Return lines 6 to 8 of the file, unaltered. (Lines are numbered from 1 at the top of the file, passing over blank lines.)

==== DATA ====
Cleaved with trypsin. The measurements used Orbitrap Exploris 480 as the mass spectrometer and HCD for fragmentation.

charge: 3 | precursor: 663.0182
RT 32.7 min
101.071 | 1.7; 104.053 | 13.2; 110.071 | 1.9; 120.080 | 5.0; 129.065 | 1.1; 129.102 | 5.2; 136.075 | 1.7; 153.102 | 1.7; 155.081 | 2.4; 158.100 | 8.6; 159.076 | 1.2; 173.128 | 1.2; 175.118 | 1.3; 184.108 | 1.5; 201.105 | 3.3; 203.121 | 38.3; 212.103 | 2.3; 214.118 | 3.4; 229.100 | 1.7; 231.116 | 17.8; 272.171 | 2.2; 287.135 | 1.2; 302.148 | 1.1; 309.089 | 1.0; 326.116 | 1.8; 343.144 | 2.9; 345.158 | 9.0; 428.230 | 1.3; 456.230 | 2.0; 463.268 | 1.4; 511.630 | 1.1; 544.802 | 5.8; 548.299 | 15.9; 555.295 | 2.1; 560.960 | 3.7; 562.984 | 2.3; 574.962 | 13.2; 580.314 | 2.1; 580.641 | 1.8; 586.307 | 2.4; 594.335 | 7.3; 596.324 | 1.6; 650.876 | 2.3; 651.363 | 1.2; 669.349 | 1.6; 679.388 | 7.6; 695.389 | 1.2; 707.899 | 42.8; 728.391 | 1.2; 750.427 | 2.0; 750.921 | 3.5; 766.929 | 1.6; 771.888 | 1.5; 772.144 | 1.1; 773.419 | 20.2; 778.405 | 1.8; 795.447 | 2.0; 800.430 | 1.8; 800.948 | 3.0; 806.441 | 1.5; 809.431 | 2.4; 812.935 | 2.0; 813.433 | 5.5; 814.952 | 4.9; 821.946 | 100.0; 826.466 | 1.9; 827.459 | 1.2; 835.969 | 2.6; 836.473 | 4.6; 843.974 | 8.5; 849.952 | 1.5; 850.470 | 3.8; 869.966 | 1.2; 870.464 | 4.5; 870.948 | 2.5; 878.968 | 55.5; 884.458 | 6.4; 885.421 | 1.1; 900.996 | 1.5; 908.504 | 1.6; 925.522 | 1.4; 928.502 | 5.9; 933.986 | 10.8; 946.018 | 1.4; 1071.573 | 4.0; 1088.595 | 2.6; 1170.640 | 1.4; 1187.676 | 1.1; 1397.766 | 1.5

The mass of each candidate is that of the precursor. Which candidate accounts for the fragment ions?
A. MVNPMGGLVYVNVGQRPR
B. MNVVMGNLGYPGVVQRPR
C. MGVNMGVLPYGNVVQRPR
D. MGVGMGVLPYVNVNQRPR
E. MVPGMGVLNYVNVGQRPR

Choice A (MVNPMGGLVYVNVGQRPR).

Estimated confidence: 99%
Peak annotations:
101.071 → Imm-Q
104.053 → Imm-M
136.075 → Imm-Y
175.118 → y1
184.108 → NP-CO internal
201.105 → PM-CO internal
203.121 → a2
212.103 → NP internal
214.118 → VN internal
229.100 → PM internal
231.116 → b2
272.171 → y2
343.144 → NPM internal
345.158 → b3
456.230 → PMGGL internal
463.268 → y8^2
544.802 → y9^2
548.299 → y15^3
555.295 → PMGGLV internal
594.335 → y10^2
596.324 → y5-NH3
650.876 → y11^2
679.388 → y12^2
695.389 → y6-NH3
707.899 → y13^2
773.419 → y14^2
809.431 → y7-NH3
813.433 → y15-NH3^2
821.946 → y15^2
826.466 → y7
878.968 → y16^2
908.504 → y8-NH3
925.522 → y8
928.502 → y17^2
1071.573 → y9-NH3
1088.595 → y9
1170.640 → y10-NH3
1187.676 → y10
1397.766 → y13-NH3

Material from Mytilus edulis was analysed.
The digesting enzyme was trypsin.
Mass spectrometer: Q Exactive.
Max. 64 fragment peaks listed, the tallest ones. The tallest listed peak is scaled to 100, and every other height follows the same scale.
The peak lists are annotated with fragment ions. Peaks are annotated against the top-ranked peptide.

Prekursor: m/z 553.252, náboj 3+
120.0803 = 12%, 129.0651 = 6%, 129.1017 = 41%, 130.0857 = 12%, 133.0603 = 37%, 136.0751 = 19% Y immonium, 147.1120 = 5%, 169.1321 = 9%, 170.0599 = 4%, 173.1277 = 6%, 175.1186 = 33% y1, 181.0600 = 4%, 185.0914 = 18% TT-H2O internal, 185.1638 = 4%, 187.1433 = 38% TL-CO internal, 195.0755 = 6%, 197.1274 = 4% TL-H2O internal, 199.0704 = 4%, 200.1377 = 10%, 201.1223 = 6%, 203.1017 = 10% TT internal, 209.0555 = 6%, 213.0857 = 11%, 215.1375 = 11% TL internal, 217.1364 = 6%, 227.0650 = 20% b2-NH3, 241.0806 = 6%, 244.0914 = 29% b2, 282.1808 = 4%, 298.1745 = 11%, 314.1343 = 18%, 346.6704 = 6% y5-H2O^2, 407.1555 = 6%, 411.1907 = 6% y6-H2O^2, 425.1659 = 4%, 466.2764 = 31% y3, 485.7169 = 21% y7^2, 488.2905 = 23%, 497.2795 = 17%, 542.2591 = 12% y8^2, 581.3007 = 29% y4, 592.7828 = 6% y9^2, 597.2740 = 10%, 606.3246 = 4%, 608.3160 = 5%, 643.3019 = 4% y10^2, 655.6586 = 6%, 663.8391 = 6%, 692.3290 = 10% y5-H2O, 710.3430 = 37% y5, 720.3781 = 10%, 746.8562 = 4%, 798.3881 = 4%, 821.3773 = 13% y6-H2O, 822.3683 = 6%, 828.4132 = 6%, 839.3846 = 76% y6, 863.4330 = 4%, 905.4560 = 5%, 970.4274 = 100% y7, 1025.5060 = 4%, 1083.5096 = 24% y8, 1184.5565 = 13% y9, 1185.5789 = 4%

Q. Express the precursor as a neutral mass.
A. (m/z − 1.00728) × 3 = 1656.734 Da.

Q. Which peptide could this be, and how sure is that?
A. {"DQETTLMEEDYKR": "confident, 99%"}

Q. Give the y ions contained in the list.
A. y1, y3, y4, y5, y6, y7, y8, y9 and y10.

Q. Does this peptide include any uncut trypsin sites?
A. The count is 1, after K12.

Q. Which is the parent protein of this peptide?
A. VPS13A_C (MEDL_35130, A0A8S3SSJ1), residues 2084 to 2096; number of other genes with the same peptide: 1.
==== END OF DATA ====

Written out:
A. MVNPMGGLVYVNVGQRPR
B. MNVVMGNLGYPGVVQRPR
C. MGVNMGVLPYGNVVQRPR